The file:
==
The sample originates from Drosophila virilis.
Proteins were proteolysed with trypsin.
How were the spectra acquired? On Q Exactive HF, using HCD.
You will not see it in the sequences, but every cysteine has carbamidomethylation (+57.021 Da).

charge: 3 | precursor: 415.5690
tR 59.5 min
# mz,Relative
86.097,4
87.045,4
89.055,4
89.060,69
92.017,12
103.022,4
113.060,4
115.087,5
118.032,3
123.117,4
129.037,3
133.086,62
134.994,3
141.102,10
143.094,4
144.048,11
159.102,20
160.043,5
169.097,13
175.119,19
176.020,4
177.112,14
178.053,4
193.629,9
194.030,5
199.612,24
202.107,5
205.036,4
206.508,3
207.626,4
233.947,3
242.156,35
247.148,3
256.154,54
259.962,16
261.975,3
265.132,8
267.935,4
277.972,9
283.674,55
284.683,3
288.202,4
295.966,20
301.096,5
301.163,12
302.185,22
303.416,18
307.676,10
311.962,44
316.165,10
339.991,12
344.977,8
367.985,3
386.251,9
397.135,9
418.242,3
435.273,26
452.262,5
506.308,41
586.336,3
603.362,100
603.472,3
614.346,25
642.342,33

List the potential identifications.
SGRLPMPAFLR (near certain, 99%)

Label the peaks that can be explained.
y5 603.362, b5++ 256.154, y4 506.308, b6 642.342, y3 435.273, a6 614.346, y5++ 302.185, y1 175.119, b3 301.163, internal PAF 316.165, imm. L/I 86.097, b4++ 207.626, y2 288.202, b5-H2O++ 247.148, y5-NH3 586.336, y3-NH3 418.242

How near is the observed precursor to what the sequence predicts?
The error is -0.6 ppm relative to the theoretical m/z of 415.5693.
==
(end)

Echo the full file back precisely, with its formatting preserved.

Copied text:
The sample originates from Drosophila virilis.
Proteins were proteolysed with trypsin.
How were the spectra acquired? On Q Exactive HF, using HCD.
You will not see it in the sequences, but every cysteine has carbamidomethylation (+57.021 Da).

charge: 3 | precursor: 415.5690
tR 59.5 min
# mz,Relative
86.097,4
87.045,4
89.055,4
89.060,69
92.017,12
103.022,4
113.060,4
115.087,5
118.032,3
123.117,4
129.037,3
133.086,62
134.994,3
141.102,10
143.094,4
144.048,11
159.102,20
160.043,5
169.097,13
175.119,19
176.020,4
177.112,14
178.053,4
193.629,9
194.030,5
199.612,24
202.107,5
205.036,4
206.508,3
207.626,4
233.947,3
242.156,35
247.148,3
256.154,54
259.962,16
261.975,3
265.132,8
267.935,4
277.972,9
283.674,55
284.683,3
288.202,4
295.966,20
301.096,5
301.163,12
302.185,22
303.416,18
307.676,10
311.962,44
316.165,10
339.991,12
344.977,8
367.985,3
386.251,9
397.135,9
418.242,3
435.273,26
452.262,5
506.308,41
586.336,3
603.362,100
603.472,3
614.346,25
642.342,33

List the potential identifications.
SGRLPMPAFLR (near certain, 99%)

Label the peaks that can be explained.
y5 603.362, b5++ 256.154, y4 506.308, b6 642.342, y3 435.273, a6 614.346, y5++ 302.185, y1 175.119, b3 301.163, internal PAF 316.165, imm. L/I 86.097, b4++ 207.626, y2 288.202, b5-H2O++ 247.148, y5-NH3 586.336, y3-NH3 418.242

How near is the observed precursor to what the sequence predicts?
The error is -0.6 ppm relative to the theoretical m/z of 415.5693.